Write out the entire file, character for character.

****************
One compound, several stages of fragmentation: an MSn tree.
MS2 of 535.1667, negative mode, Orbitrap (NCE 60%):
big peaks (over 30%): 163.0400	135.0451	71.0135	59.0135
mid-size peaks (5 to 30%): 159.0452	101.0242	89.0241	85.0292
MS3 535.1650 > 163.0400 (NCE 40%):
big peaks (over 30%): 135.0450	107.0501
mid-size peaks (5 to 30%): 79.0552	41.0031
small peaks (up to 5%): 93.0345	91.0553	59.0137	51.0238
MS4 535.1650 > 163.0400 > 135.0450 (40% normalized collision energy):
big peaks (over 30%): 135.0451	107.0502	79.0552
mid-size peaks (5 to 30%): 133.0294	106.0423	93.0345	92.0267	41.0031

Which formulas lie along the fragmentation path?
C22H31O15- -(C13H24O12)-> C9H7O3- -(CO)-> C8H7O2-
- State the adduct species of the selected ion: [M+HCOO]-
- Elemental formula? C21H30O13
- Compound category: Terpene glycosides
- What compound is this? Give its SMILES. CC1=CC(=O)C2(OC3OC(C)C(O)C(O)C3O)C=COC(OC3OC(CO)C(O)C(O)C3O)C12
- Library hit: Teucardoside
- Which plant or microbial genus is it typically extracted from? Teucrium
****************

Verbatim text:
One compound, several stages of fragmentation: an MSn tree.
MS2 of 535.1667, negative mode, Orbitrap (NCE 60%):
big peaks (over 30%): 163.0400	135.0451	71.0135	59.0135
mid-size peaks (5 to 30%): 159.0452	101.0242	89.0241	85.0292
MS3 535.1650 > 163.0400 (NCE 40%):
big peaks (over 30%): 135.0450	107.0501
mid-size peaks (5 to 30%): 79.0552	41.0031
small peaks (up to 5%): 93.0345	91.0553	59.0137	51.0238
MS4 535.1650 > 163.0400 > 135.0450 (40% normalized collision energy):
big peaks (over 30%): 135.0451	107.0502	79.0552
mid-size peaks (5 to 30%): 133.0294	106.0423	93.0345	92.0267	41.0031

Which formulas lie along the fragmentation path?
C22H31O15- -(C13H24O12)-> C9H7O3- -(CO)-> C8H7O2-
- State the adduct species of the selected ion: [M+HCOO]-
- Elemental formula? C21H30O13
- Compound category: Terpene glycosides
- What compound is this? Give its SMILES. CC1=CC(=O)C2(OC3OC(C)C(O)C(O)C3O)C=COC(OC3OC(CO)C(O)C(O)C3O)C12
- Library hit: Teucardoside
- Which plant or microbial genus is it typically extracted from? Teucrium